Parker Solar Probe: Four Years of Discoveries at Solar Cycle Minimum

N. E. Raouafi, L. Matteini, J. Squire, S. T. Badman, M. Velli, K. G. Klein, C. H.K. Chen, W. H. Matthaeus, A. Szabo, M. Linton, R. C. Allen, J. R. Szalay, R. Bruno, R. B. Decker, M. Akhavan-Tafti, O. V. Agapitov, S. D. Bale, R. Bandyopadhyay, K. Battams, L. BerčičS. Bourouaine, T. A. Bowen, C. Cattell, B. D.G. Chandran, R. Chhiber, C. M.S. Cohen, R. D’Amicis, J. Giacalone, P. Hess, R. A. Howard, T. S. Horbury, V. K. Jagarlamudi, C. J. Joyce, J. C. Kasper, J. Kinnison, R. Laker, P. Liewer, D. M. Malaspina, I. Mann, D. J. McComas, T. Niembro-Hernandez, T. Nieves-Chinchilla, O. Panasenco, P. Pokorný, A. Pusack, M. Pulupa, J. C. Perez, P. Riley, A. P. Rouillard, C. Shi, G. Stenborg, A. Tenerani, J. L. Verniero, N. Viall, A. Vourlidas, B. E. Wood, L. D. Woodham, T. Woolley

Research output: Contribution to journalReview articlepeer-review

13 Scopus citations


Launched on 12 Aug. 2018, NASA’s Parker Solar Probe had completed 13 of its scheduled 24 orbits around the Sun by Nov. 2022. The mission’s primary science goal is to determine the structure and dynamics of the Sun’s coronal magnetic field, understand how the solar corona and wind are heated and accelerated, and determine what processes accelerate energetic particles. Parker Solar Probe returned a treasure trove of science data that far exceeded quality, significance, and quantity expectations, leading to a significant number of discoveries reported in nearly 700 peer-reviewed publications. The first four years of the 7-year primary mission duration have been mostly during solar minimum conditions with few major solar events. Starting with orbit 8 (i.e., 28 Apr. 2021), Parker flew through the magnetically dominated corona, i.e., sub-Alfvénic solar wind, which is one of the mission’s primary objectives. In this paper, we present an overview of the scientific advances made mainly during the first four years of the Parker Solar Probe mission, which go well beyond the three science objectives that are: (1) Trace the flow of energy that heats and accelerates the solar corona and solar wind; (2) Determine the structure and dynamics of the plasma and magnetic fields at the sources of the solar wind; and (3) Explore mechanisms that accelerate and transport energetic particles.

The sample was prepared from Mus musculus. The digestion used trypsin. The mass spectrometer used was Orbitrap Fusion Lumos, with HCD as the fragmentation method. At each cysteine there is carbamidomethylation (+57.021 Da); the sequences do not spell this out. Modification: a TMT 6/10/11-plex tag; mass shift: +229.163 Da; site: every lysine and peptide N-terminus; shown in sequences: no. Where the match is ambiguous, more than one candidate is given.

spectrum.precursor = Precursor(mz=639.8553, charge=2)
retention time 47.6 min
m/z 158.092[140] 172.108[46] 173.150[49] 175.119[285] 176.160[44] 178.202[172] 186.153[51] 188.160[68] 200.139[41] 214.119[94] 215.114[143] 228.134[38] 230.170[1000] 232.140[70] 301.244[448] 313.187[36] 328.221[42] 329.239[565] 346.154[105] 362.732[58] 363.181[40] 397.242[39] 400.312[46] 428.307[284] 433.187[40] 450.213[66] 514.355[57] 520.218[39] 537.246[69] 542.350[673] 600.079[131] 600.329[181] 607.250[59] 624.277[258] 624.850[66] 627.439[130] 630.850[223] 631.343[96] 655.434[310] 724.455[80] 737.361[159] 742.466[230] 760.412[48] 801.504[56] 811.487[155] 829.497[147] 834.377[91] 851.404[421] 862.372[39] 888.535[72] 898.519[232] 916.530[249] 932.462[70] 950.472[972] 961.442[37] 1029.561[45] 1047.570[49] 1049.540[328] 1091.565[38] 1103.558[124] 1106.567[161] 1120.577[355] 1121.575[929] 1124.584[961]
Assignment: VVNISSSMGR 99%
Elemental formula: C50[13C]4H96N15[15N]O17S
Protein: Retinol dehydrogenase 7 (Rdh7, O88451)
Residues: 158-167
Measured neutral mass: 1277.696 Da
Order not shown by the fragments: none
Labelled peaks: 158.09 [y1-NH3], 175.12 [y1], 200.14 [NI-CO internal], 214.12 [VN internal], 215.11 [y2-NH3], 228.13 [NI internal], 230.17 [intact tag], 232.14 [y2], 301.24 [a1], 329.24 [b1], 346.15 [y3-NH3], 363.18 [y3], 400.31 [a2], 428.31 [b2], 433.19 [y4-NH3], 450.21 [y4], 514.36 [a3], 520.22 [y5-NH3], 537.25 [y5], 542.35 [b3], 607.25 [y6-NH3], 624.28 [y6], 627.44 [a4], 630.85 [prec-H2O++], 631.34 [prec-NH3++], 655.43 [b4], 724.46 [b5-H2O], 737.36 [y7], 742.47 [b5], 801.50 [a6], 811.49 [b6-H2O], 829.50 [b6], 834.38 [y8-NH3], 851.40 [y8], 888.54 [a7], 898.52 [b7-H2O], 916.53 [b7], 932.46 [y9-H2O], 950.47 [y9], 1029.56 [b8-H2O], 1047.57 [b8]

Original languageEnglish (US)
Article number8
JournalSpace Science Reviews
Issue number1
StatePublished - Feb 2023

Bibliographical note

Funding Information:
O.V.A. was supported by NASA grants 80NNSC19K0848, 80NSSC22K0417, 80NSSC21K1770, and NSF grant 1914670. S.B. is supported by NASA grants 80NSSC21K0012 and Parker Solar Probe as part of NASA’s Living with a Star (LWS) program (contract NNN06AA01C). C.H.K.C. is supported by UKRI Future Leaders Fellowship MR/W007657/1 and STFC Consolidated Grant ST/T00018X/1. R.C. was supported by NASA grants 80NSSC18K1210, 80NSSC18K1648, and 80NSSC21K1765. K.G.K. was supported by NASA grant 80NSSC19K0912. I.M. is supported by the Research Council of Norway (grant number 262941). Support for J.S. was provided by Rutherford Discovery Fellowship RDF-U001804, which is managed through the Royal Society Te Apārangi. J.R.S, P.P., and D.M.M. acknowledge the Parker Solar Probe Guest Investigator Program, grant 80NSSC21K1764. M.A.T. was supported by NASA contract NNN06AA01C and grants 80NSSC20K1847, 80NSSC20K1014, and 80NSSC21K1662.

Funding Information:
Parker Solar Probe was designed, built, and is now operated by the Johns Hopkins Applied Physics Laboratory as part of NASA’s Living with a Star (LWS) program (contract NNN06AA01C). Support from the LWS management and technical team has played a critical role in the success of the Parker Solar Probe mission. The FIELDS instrument suite was designed and built and is operated by a consortium of institutions including the University of California, Berkeley, University of Minnesota, University of Colorado, Boulder, NASA/GSFC, CNRS/LPC2E, University of New Hampshire, University of Maryland, UCLA, IFRU, Observatoire de Meudon, Imperial College, London and Queen Mary University London. The SWEAP Investigation is a multi-institution project led by the Smithsonian Astrophysical Observatory in Cambridge, Massachusetts. Other members of the SWEAP team come from the University of Michigan, University of California, Berkeley Space Sciences Laboratory, The NASA Marshall Space Flight Center, The University of Alabama Huntsville, the Massachusetts Institute of Technology, Los Alamos National Laboratory, Draper Laboratory, JHU Applied Physics Laboratory, and NASA Goddard Space Flight Center. The Integrated Science Investigation of the Sun (IS⊙IS) Investigation is a multi-institution project led by Princeton University with contributions from JHU Applied Physics Laboratory, Caltech, GSFC, JPL, SwRI, University of New Hampshire, University of Delaware, and University of Arizona. The Wide-Field Imager for Parker Solar Probe (WISPR) instrument was designed, built, and is now operated by the U.S. Naval Research Laboratory in collaboration with JHU Applied Physics Laboratory, California Institute of Technology/Jet Propulsion Laboratory, University of Gottingen, Germany, Centre Spatiale de Liege, Belgium and University of Toulouse/Research Institute in Astrophysics and Planetology.

Publisher Copyright:
© 2023, The Author(s).


  • Corona
  • Coronal mass ejections
  • Magnetic fields
  • Parker solar probe
  • Plasma
  • Solar wind
  • Sun


Dive into the research topics of 'Parker Solar Probe: Four Years of Discoveries at Solar Cycle Minimum'. Together they form a unique fingerprint.

Cite this